Thursday, November 29, 2012

Sowing Petunia seeds

Last year I had bought Petunia seedlings from a nursery. Those seedlings had grown into the most beautiful Petunias. I completely fell in love with them. So I decided to save some of the seeds and try to grow them myself this year.
After the Petunia flower shrivels and dries up one can pull it off easily. That exposes the small, dried, brown seed pods which are full of tiny black seeds. One can pry the pod open easily and shake out the tiny dot like seeds. I managed to save seeds from all the different colored Petunias.
For the sowing medium, I used Soilrite, which is a commercially available multipurpose soilless compost and soil conditioner. I put some of the Soilrite in a bucket and then added water to soak it.
I filled the seed tray and a couple of shallow plastic containers with the moist Soilrite and evened out the surface using my fingers.I sprinkled the Petunis seeds on the surface of the Soilrite and patted the seeds into place with a gentle to and fro motion. Petunia seeds are surface sown as they are very tiny and not able to push through a heavy layer of soil. Finally, I covered the seed tray and containers with a clear plastic film which helps trap the moisture.
The Petunia seeds have begun to sprout in the picture below.
I also sowed Marigold and Pansy seeds in the tray. Once some seedlings began sprouting I propped up the plastic film using toothpicks so that the seedlings did not touch the plastic. And when most of them had sprouted I removed the film completely.                             

Sunday, October 21, 2012


It amazes me to see how perfectly Nature recycles everything. Anything found in Nature, gets assimilated back into the Earth completely once its life cycle is over. It is only the man made stuff that clutters our earth like plastics, glass, rubber etc. And we realise how true that is when we compost. All the nutrients tied up in organic waste are converted back into a rich compost which can be used to grow new plants, to renew life. A huge pile of garbage gets converted into a small pile of rich compost but a tiny piece of plastic remains untouched even after months!
I started composting about a year ago in a big plastic drum that I had at home. I started putting in all my kitchen scraps, old newspapers (after wetting and tearing them up), dried leaves, tea bags and egg shells sometimes. Once in a while I would stir and shake it up. It is amazing to see how all the waste just keeps getting reduced into a small pile of compost.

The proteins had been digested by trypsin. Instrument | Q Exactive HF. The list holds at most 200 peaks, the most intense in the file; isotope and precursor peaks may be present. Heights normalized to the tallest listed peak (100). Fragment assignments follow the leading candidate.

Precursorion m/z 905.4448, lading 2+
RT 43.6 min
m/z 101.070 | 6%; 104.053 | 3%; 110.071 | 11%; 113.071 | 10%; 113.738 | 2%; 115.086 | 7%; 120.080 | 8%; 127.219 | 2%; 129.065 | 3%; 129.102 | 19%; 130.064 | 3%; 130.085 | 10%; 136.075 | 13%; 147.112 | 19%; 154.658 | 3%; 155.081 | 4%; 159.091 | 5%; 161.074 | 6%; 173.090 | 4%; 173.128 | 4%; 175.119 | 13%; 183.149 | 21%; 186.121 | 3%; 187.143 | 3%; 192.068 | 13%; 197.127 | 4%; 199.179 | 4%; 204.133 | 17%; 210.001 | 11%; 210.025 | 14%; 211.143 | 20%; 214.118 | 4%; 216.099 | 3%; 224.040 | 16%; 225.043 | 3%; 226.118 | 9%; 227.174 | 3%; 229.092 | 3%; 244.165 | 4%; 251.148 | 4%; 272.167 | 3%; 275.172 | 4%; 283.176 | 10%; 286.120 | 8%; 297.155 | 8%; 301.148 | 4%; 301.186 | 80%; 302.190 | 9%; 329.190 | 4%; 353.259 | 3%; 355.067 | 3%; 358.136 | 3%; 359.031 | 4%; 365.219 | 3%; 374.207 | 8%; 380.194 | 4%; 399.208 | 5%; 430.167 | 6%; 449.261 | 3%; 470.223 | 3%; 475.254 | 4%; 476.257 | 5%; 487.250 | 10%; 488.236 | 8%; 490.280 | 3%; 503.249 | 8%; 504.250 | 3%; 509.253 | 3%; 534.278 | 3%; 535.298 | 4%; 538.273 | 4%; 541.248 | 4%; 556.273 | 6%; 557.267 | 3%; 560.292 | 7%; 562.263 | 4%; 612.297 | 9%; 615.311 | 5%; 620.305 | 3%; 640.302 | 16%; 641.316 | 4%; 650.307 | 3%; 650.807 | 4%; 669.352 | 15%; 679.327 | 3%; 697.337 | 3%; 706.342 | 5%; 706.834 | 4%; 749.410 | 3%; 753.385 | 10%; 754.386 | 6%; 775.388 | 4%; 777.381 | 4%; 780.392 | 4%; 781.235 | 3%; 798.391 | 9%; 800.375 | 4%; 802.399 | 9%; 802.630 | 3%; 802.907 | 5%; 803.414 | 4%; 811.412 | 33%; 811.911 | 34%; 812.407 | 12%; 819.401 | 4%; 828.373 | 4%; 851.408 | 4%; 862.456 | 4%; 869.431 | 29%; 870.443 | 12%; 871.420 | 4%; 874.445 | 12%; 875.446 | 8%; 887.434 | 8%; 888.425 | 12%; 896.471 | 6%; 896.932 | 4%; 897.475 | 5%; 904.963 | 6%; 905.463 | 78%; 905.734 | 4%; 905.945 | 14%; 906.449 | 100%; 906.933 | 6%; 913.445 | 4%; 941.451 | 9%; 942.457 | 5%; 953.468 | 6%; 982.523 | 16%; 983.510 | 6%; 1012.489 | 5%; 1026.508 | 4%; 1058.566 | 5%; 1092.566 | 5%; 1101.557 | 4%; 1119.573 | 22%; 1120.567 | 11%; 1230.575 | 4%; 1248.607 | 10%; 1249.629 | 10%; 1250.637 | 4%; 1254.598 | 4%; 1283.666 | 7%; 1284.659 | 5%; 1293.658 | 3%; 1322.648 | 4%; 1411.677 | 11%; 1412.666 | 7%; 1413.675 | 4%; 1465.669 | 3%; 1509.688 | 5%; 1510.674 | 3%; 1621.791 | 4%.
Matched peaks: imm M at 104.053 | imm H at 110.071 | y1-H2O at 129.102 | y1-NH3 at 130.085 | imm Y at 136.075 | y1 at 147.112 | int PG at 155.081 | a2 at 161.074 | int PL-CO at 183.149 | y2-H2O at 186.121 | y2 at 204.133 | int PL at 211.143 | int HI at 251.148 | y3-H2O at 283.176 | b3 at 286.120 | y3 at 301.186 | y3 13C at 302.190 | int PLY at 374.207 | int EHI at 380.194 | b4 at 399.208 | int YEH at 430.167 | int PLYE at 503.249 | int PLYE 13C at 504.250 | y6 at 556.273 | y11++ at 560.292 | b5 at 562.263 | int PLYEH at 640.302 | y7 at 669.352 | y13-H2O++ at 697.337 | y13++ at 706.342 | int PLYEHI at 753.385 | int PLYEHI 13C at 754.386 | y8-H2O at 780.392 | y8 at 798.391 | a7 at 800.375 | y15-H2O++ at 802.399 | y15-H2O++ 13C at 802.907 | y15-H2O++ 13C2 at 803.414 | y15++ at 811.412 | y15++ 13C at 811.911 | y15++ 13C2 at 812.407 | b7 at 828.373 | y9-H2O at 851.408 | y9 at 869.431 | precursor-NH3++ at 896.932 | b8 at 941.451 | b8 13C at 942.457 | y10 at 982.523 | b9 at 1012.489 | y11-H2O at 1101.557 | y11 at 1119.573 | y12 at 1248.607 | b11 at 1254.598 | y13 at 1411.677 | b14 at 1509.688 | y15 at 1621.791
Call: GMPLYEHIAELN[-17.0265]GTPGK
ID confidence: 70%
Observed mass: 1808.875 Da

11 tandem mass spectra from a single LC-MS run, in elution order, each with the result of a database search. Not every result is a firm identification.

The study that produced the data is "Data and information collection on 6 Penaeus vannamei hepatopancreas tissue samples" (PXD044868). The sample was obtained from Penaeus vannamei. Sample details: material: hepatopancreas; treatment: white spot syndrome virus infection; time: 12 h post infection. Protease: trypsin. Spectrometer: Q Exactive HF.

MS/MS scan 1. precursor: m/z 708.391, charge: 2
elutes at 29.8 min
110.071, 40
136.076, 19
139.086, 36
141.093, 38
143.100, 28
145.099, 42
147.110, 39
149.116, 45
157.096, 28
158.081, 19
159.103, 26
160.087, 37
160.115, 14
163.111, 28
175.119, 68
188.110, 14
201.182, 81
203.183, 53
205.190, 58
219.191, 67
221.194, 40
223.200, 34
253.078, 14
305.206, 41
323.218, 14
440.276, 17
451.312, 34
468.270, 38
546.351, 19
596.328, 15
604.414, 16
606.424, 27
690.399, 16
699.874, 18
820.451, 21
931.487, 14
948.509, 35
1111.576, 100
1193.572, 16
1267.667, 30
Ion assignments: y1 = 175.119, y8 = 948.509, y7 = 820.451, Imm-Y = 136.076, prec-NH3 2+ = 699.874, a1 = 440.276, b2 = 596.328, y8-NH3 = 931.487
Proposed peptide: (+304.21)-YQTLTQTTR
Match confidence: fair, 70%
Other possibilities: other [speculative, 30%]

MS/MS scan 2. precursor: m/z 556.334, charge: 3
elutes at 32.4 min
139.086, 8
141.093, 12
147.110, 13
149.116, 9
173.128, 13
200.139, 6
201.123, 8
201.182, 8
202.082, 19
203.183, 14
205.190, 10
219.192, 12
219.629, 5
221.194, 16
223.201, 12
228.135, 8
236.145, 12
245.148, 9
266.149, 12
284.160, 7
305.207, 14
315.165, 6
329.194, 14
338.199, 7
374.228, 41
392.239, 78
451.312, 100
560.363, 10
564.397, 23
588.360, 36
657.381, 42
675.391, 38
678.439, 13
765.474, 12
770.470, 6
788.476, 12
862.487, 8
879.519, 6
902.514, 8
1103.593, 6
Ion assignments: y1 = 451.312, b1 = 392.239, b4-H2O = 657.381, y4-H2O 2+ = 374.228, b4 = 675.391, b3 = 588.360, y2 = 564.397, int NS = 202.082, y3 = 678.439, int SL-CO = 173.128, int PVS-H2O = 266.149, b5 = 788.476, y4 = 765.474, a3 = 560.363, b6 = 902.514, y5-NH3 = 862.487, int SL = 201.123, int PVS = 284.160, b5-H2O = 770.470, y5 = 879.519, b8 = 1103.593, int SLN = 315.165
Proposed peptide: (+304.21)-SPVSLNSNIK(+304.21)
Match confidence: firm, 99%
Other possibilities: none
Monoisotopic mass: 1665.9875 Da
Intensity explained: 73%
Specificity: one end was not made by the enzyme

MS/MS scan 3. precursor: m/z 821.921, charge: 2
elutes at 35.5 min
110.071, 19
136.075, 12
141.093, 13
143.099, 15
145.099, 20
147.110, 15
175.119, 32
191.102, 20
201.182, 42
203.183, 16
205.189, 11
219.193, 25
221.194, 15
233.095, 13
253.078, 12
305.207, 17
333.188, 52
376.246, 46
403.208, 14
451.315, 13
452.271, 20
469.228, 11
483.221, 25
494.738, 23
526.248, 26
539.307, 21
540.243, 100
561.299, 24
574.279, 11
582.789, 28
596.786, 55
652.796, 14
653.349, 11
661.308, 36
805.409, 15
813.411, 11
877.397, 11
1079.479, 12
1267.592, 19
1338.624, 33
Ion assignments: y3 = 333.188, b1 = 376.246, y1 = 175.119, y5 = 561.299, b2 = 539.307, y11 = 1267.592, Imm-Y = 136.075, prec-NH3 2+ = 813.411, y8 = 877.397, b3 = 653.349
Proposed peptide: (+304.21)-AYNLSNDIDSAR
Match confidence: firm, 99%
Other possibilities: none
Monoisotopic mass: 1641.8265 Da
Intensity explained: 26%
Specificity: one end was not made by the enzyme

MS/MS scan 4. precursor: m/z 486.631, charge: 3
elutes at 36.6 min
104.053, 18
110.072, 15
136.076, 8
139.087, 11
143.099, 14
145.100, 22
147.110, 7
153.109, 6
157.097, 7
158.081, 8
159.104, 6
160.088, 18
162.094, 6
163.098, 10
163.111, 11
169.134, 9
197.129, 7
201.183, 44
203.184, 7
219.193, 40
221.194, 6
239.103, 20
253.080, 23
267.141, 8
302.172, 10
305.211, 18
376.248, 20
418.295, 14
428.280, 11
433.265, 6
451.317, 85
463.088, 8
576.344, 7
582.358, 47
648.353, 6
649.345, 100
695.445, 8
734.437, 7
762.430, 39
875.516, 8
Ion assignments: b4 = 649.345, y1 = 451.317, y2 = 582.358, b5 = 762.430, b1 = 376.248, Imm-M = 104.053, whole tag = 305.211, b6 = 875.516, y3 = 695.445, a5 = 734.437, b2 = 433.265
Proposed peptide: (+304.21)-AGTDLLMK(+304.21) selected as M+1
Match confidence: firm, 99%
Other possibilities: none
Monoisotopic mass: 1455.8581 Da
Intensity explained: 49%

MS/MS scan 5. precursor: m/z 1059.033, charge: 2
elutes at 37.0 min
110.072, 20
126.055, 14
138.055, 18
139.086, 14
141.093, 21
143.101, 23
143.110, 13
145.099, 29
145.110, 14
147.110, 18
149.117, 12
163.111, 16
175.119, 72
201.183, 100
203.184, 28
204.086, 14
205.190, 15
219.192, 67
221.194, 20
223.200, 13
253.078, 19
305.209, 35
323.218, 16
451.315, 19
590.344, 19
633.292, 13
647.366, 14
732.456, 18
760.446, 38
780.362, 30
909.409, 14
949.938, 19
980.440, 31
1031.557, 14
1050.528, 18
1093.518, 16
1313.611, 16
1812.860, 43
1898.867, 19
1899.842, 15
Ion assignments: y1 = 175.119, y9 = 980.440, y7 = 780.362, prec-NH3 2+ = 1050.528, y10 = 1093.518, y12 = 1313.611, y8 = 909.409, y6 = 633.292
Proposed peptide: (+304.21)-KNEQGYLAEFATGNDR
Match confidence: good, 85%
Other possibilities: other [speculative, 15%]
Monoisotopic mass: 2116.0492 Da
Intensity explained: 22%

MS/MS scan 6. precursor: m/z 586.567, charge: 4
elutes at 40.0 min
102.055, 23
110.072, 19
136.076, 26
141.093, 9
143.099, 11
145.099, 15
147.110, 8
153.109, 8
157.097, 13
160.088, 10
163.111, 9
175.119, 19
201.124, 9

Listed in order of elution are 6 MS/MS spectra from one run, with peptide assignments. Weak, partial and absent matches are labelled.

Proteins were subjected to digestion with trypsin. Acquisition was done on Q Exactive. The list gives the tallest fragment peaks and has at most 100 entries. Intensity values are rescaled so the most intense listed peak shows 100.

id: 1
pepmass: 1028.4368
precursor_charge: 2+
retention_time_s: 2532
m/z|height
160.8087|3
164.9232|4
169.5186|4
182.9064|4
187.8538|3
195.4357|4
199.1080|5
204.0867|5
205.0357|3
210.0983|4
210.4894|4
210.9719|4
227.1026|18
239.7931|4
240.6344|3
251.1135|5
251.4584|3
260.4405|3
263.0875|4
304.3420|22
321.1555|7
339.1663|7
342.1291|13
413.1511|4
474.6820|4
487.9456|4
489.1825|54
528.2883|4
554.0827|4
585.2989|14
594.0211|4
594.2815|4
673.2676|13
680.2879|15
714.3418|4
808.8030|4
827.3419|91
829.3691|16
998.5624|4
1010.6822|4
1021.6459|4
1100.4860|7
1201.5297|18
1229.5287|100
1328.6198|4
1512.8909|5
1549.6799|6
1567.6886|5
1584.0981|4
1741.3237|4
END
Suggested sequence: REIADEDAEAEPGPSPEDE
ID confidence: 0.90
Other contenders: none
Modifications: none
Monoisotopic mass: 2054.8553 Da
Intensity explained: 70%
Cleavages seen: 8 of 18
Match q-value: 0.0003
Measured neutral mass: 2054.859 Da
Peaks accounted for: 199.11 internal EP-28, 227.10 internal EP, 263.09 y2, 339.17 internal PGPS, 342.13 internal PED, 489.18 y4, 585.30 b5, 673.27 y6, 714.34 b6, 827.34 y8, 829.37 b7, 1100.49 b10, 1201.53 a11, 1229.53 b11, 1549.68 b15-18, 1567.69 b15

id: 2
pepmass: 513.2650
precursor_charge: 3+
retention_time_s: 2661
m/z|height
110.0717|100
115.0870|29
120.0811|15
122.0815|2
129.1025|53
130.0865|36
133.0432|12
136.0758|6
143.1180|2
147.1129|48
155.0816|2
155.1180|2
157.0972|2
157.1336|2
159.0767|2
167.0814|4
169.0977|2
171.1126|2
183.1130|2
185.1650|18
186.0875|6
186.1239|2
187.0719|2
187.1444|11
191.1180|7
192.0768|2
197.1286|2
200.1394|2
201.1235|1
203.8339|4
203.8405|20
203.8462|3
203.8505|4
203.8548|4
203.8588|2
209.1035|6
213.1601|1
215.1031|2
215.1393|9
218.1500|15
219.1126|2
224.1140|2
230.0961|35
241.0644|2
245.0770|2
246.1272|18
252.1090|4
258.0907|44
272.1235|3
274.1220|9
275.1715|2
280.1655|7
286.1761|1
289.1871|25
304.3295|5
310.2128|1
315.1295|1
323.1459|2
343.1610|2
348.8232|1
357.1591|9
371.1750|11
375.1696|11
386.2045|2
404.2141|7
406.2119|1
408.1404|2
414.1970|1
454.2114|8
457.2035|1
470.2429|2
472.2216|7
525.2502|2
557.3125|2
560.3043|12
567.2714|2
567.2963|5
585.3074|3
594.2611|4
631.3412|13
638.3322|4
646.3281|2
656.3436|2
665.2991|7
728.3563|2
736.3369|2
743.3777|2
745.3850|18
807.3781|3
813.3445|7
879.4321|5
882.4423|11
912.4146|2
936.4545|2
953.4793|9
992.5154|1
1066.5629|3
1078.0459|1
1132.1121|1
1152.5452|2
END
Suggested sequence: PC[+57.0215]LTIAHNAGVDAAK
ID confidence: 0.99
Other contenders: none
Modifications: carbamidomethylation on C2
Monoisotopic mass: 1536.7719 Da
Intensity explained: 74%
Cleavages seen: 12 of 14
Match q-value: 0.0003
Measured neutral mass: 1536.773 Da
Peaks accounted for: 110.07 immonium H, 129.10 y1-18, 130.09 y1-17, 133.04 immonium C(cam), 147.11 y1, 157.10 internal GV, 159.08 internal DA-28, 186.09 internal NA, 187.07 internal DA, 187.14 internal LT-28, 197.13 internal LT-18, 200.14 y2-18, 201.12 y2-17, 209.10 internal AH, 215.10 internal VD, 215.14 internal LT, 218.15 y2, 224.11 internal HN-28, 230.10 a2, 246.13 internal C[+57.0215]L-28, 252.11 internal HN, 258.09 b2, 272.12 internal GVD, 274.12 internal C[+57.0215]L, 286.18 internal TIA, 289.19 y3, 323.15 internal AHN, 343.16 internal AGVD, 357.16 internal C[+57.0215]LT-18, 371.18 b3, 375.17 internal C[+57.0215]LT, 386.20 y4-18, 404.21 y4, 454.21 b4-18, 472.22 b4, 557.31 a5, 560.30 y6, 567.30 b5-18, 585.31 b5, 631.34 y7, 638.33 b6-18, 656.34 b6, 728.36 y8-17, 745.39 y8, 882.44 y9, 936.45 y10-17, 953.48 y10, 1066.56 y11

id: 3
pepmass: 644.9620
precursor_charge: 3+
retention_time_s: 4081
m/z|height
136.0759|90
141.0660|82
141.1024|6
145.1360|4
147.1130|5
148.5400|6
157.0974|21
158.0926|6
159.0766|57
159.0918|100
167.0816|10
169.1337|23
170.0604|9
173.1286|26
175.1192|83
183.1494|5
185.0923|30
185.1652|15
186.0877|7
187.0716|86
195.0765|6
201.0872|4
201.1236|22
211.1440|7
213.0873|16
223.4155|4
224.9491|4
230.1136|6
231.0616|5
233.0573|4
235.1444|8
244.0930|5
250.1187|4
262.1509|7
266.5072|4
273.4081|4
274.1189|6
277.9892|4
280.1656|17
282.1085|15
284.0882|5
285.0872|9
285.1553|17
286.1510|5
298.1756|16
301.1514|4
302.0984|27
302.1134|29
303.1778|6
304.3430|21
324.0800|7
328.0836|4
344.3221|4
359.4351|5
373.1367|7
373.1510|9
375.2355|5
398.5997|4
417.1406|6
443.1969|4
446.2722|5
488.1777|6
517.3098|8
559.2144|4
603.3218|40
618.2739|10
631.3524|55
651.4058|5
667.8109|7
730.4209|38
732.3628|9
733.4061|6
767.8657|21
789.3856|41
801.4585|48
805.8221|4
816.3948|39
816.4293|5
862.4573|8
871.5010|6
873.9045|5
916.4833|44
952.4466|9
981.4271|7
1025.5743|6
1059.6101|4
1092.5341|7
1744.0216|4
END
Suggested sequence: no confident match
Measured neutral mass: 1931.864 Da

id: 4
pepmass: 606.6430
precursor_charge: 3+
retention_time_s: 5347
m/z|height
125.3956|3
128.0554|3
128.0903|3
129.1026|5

I am looking forward to seeing the effects of this compost on my plants. I have combined the compost with cow manure, sand and soil to make the potting mix. 
The flower pots are ready and waiting.

Thursday, October 4, 2012

While we wait for the winter flowers....

It seems I go into hibernation in summers. The Delhi heat wilts every plant and the lawn burns. So I just give up trying. But the weather is turning now and the prospect of the coming winters is exciting! There are very few flowers around currently but that should change once winters are here.
These Dianthus are have reseeded in last years pots. Dianthus are also called Carnations and Pinks. Its common name comes not from the pink color of its flowers but from the jagged edge of the flower petals which look as though they have been cut with a pinking shear. It is thought that the color pink may be named after the flower- the verb pink dates from the 14th century and means "to decorate with a perforated or punched pattern".
These shaded pink and white Portulacas are one of my favorites.

When I was growing up I remember seeing the Rosy Periwinkle (below) everywhere. But now there are so many bright and beautiful varieties.                                                                                                               


White Carnations on my balcony.
 Hibiscus in my garden.

Wednesday, April 11, 2012

Amaryllis everywhere,,,in my garden!

The Amaryllis are in full bloom and this year almost all my pots are blooming. And the best part is that I have not done anything for them all year except water them. I did not divide the bulbs and put them in new pots so  most of them are crowding their pots. The only time I repotted the bulbs was when the pots broke, maybe from the crowding!
All my Amaryllis pots lie on the terrace of my house all the year around. Even when the temperature touches 107-111°F during May and June they remain there under the blazing hot sun without any problem. I find the Amaryllis extremely low maintainence and yet the blooms are so splendid and beautiful.
Around the 17th of last month, I went bud spotting on my terrace and I was delighted to see many of the pots sending up buds.
Soon there were many stalks loaded with buds. The sight above, made me so happy! And now they are blooming in abundance in various nooks and corners of my house.
As you might have guessed already, for me there is no such thing as 'too many' where these lovely blooms are concerned!

Sunday, April 1, 2012


My balcony is looking rather pretty these days with beautiful Petunia blooms. I always found Petunias a little plain and boring but last year I noticed that things seems to have changed . Now there are many new cultivars with bright colors and stunning patterns. So November last I planted some petunias I bought from a nursery and now I'm so glad I did! 

The Petunia Picotee variety with the contrasting margins are particularly eye catching. 

Wednesday, March 28, 2012

Dahlias in a Springtime garden!

I just love the giant Dahlia in my mother's garden when it is Spring.
 For pictures of Dahlia from my garden, last year, please click here
Wordless Wednesday
Todays Flowers

Wednesday, March 21, 2012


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